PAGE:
From our experience of talking to ICSs, we know that right now they’re focused on helping and supporting their provider organisations in delivering patient care against a background of staff shortages, constrained resources and uncertain finances. At the same time, they’re working to integrate health and social care services to create the services needed to meet their population's need.

But is doing both sustainable without wider help?

What more could be achieved if the NHS had a partner who promised more than to simply solve a problem, but helps them to remain effective in the face of the diverse challenges it faces daily? Partnerships can, and do, bring a lot to the NHS. But there is a limit.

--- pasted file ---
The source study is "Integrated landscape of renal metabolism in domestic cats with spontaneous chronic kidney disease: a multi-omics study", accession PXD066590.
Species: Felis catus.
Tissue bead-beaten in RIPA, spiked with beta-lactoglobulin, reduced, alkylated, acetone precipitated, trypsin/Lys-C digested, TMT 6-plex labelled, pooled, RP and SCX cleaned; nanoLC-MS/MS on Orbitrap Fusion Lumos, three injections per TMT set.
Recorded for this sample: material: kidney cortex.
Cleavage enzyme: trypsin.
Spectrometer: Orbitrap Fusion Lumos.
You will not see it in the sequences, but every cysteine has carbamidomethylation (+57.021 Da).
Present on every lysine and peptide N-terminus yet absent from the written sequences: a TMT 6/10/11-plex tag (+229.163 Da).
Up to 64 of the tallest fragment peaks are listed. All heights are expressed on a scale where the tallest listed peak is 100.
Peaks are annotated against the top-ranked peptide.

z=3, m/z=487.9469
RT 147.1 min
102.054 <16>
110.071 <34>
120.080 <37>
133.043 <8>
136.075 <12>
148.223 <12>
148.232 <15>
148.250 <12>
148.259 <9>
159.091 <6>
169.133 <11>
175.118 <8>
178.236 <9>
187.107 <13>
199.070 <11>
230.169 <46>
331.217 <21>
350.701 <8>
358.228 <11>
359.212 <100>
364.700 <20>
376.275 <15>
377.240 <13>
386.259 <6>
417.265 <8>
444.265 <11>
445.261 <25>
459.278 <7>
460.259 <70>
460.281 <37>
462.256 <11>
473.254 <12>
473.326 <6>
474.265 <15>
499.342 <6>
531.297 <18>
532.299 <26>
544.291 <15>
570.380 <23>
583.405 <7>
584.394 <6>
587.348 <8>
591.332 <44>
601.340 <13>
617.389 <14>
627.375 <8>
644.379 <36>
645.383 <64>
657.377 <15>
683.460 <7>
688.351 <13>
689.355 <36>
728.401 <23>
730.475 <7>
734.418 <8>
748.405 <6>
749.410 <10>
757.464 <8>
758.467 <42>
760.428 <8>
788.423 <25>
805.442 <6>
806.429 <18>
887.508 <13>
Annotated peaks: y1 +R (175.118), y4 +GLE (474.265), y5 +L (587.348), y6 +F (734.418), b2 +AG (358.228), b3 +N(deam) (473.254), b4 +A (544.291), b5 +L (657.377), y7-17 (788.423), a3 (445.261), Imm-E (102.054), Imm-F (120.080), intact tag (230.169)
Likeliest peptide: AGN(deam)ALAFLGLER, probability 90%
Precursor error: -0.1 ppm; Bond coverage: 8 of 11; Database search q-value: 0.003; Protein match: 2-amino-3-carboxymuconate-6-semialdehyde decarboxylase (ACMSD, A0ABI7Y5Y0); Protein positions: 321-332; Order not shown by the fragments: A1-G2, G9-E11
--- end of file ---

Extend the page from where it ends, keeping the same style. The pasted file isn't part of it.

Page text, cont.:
Partnerships probably can’t help in plugging the gaps in the clinical workforce, nor lead the integration of services for patients. However, used properly, they can help in reducing much of the additional non-clinical workload that, as every clinician will tell you, forms a frustrating part of their working day.  Partnerships can bring both capacity and innovation to automate and optimise low value, non-clinical activity.

We’ve worked with the NHS, central and local government across the UK for decades. Capita has evolved with, and supported, the NHS in the face of its real world and everyday challenges. As one of just a few organisations able to support the public sector at scale, we can support the NHS on its next major step and the realisation of integrated care.

We’re already delivering complex, critical services for patient engagement, people and skills, productivity, sustainable delivery, and estates and infrastructure. We deliver to excellent standards and with a real partnership ethos, rewarded with customer satisfaction scores as high as 98%.  If you’re on a difficult journey, what type of partner do you want? One who hopes for simplicity, or one who copes with complexity?